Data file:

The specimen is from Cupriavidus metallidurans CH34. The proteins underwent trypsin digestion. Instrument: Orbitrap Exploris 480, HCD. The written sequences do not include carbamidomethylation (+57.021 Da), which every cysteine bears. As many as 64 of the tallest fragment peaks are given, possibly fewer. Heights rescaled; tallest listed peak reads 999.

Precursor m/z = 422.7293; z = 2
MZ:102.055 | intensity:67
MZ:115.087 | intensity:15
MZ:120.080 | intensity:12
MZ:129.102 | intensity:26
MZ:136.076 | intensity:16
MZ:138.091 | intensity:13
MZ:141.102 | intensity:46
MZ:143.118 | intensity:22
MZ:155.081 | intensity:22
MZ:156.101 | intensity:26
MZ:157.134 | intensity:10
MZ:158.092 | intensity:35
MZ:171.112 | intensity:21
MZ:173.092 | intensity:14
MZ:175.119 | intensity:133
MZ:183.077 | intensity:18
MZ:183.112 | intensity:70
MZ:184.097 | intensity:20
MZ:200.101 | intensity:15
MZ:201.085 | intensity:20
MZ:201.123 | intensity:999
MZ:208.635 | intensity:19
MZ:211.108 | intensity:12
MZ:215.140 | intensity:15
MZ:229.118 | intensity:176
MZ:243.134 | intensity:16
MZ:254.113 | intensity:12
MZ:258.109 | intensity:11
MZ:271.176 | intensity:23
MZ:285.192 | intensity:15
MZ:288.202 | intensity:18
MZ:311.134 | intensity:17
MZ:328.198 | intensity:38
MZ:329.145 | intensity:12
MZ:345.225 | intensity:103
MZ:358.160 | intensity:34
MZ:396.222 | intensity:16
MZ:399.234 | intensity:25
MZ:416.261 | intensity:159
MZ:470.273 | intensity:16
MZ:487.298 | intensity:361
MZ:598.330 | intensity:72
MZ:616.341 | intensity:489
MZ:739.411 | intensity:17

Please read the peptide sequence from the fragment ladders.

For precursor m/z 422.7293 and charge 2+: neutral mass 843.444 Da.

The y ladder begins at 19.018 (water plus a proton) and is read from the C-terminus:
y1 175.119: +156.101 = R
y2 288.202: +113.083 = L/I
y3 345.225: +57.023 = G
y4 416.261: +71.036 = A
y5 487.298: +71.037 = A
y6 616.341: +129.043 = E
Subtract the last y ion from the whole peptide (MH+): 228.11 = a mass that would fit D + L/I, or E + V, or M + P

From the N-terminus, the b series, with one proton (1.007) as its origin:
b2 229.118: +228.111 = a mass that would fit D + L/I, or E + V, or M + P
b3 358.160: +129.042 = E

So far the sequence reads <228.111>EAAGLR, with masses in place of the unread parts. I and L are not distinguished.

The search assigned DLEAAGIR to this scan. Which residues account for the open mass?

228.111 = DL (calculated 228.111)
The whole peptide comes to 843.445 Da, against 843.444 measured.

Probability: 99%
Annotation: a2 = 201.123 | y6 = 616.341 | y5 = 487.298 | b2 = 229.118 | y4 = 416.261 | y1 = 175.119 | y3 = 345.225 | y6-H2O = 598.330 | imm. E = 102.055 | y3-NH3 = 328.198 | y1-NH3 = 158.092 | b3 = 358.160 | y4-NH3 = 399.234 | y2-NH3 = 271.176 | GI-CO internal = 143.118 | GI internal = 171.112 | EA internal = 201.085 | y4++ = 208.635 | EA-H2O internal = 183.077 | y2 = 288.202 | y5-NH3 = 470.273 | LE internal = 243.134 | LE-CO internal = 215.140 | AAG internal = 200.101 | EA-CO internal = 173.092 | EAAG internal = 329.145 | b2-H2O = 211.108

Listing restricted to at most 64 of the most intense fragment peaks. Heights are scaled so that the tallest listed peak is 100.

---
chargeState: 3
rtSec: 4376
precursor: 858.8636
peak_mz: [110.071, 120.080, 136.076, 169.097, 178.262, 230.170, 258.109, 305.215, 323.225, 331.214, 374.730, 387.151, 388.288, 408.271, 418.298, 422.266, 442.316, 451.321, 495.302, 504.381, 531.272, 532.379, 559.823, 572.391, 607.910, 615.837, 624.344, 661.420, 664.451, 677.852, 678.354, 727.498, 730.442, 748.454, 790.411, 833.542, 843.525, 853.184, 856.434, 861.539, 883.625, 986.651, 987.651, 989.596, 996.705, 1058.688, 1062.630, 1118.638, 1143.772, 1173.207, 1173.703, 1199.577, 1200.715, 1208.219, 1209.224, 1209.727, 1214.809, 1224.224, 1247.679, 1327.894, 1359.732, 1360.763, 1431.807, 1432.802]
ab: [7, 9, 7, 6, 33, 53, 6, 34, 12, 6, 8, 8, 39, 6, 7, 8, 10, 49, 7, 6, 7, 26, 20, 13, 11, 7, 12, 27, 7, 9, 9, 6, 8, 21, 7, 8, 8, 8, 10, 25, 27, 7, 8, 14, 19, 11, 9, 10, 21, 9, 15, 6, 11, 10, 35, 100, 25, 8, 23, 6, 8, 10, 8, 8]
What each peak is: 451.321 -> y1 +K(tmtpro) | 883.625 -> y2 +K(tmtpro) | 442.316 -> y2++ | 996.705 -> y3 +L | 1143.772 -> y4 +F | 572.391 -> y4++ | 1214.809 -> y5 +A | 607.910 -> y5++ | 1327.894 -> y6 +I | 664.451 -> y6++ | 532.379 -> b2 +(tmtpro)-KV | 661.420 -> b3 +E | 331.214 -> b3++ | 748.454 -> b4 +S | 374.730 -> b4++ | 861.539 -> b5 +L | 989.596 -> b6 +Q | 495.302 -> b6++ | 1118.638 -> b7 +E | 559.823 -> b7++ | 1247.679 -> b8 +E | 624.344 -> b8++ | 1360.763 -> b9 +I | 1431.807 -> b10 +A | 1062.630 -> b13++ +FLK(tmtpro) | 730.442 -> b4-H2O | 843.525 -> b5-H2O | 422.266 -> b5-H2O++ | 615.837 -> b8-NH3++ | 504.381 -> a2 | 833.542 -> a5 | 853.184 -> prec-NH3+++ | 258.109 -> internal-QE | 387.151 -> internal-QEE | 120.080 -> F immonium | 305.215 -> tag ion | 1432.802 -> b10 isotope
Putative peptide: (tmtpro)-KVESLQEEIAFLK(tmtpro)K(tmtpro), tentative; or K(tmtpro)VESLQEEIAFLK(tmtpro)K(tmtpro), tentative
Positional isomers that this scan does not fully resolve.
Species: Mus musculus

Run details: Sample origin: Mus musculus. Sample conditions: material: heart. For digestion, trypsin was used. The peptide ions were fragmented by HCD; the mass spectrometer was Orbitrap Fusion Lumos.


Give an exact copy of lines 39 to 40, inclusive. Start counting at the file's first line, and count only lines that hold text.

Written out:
MZ:396.222 | intensity:16
MZ:399.234 | intensity:25